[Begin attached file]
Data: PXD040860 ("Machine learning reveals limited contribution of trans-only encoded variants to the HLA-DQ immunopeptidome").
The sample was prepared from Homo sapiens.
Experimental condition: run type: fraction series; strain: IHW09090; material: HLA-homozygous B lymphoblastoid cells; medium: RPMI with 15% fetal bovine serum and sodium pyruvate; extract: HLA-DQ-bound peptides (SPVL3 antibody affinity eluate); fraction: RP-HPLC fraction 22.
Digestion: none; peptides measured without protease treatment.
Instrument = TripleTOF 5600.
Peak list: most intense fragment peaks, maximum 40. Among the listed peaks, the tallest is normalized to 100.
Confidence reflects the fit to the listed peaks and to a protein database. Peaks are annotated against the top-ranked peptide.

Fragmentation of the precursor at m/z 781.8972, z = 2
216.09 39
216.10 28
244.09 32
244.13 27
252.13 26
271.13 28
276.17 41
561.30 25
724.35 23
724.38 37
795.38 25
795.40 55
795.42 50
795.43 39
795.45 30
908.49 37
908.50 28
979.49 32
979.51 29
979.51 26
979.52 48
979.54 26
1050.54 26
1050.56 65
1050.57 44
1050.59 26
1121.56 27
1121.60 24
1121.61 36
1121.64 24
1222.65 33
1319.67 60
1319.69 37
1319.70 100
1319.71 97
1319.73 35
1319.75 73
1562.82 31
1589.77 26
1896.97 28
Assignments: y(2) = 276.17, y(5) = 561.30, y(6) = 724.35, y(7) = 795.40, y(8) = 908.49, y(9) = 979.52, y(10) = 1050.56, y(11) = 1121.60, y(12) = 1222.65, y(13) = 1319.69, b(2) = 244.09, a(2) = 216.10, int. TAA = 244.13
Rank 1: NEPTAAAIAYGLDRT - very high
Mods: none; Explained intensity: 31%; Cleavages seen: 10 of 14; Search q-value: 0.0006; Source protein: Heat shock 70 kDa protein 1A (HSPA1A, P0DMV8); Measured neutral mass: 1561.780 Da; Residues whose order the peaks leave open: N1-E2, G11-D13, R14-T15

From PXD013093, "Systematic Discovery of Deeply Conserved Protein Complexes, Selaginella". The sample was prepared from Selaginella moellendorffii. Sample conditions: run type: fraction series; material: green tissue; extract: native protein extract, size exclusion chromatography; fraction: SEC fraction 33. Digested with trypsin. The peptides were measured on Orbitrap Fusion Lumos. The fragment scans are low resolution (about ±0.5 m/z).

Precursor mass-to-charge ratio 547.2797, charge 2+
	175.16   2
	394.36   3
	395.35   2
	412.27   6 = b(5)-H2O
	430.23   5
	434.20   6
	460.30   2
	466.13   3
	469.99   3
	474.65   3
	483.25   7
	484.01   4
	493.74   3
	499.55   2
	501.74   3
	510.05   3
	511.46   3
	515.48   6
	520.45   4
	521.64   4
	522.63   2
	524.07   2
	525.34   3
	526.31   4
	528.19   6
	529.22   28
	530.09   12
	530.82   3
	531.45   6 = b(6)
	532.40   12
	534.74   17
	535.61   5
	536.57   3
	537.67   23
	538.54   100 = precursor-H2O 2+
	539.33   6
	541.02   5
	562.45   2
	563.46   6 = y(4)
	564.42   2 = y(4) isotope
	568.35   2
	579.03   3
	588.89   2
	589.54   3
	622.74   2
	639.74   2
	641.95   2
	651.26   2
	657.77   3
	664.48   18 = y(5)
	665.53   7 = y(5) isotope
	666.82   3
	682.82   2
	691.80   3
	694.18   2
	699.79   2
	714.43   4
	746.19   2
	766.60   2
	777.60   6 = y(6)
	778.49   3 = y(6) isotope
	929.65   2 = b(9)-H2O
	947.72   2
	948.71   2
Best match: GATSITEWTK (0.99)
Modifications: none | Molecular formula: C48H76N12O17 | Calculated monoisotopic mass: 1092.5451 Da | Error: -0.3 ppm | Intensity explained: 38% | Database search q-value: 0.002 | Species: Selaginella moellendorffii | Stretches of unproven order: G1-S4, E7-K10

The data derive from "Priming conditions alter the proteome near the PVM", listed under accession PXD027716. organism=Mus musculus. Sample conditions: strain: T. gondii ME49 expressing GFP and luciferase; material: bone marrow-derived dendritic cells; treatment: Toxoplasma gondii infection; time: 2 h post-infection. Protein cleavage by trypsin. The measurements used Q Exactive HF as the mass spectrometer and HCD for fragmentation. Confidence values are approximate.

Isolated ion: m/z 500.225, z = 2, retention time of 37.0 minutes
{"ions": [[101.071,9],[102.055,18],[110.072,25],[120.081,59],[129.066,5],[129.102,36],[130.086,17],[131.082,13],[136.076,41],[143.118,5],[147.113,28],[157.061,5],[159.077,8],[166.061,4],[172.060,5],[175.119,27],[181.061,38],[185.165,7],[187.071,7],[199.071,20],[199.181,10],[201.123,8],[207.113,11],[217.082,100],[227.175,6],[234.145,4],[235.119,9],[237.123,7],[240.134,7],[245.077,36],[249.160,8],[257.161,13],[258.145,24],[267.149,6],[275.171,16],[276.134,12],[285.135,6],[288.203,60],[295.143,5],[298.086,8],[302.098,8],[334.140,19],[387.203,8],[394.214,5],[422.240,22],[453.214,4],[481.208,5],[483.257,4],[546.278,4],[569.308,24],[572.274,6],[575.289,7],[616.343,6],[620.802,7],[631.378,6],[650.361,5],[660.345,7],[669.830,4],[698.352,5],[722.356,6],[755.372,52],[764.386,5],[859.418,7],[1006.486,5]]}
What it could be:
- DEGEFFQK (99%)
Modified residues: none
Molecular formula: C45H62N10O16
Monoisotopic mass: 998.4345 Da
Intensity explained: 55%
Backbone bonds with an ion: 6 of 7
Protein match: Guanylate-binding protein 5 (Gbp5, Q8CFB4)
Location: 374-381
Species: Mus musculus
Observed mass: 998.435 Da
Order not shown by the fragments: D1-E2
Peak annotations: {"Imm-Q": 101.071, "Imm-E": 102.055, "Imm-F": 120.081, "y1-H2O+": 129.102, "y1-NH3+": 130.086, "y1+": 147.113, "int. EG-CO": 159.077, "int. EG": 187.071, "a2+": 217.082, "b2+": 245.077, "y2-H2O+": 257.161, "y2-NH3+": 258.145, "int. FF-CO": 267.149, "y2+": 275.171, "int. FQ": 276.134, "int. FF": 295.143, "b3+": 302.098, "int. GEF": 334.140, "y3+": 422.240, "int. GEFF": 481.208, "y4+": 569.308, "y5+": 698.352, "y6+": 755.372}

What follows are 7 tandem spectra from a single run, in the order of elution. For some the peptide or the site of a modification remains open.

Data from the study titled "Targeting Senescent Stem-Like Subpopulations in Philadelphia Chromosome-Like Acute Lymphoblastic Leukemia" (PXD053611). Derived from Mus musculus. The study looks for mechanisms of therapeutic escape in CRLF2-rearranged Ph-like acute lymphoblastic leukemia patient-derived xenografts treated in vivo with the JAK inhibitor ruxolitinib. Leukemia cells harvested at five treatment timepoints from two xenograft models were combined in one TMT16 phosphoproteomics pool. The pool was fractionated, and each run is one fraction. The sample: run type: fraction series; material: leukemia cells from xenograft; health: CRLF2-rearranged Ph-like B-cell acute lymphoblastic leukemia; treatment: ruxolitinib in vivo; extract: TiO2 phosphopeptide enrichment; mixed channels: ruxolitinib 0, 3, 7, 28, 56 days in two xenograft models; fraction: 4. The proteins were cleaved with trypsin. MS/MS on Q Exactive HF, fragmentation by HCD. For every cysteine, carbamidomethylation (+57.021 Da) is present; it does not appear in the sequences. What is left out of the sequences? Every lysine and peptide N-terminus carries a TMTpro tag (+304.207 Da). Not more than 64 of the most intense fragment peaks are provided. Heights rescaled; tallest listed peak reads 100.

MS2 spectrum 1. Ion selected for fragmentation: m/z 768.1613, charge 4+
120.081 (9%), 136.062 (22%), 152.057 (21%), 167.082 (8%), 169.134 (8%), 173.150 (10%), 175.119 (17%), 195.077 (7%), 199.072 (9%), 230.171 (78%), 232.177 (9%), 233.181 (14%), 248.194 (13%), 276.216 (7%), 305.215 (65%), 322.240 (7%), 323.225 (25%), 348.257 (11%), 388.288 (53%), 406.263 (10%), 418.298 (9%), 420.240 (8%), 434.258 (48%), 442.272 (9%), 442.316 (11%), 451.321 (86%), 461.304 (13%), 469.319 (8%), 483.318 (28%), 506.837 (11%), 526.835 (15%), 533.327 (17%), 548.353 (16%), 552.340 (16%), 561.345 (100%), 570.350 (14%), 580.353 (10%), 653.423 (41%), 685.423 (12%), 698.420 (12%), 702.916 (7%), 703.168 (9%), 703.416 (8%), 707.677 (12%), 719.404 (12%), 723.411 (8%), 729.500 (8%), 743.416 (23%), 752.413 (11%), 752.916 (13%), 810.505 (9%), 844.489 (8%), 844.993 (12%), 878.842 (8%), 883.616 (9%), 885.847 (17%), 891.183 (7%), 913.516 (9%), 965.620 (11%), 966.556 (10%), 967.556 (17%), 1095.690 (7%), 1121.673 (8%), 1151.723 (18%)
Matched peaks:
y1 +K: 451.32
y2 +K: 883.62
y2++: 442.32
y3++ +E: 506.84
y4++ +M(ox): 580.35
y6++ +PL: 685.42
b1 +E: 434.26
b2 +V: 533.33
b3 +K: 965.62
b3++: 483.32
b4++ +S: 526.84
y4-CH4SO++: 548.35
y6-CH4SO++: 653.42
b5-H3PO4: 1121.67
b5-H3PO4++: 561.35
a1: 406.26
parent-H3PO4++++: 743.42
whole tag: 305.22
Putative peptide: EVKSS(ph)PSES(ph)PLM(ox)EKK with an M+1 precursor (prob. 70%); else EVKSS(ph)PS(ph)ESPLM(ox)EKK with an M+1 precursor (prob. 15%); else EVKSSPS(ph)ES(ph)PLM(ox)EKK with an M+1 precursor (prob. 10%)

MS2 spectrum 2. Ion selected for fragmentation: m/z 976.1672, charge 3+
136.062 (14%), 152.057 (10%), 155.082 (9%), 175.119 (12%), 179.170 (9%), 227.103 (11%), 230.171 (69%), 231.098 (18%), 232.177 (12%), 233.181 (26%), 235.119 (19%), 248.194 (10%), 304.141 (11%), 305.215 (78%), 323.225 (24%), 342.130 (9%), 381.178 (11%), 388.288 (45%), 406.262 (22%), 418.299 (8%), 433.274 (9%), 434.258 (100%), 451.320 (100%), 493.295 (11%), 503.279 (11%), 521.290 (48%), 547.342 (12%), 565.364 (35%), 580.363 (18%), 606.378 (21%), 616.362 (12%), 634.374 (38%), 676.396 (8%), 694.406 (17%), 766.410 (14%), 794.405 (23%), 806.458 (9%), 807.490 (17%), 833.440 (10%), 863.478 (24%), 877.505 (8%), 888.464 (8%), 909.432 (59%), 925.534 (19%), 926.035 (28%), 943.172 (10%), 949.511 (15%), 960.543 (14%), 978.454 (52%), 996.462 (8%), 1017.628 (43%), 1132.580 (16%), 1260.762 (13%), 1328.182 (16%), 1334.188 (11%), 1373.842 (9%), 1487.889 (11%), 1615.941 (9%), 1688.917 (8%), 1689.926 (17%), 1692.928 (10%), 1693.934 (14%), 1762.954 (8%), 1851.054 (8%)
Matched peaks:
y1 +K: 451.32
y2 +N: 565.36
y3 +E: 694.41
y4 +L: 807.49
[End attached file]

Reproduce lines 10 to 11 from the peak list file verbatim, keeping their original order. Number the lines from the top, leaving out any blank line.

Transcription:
216.10 28
244.09 32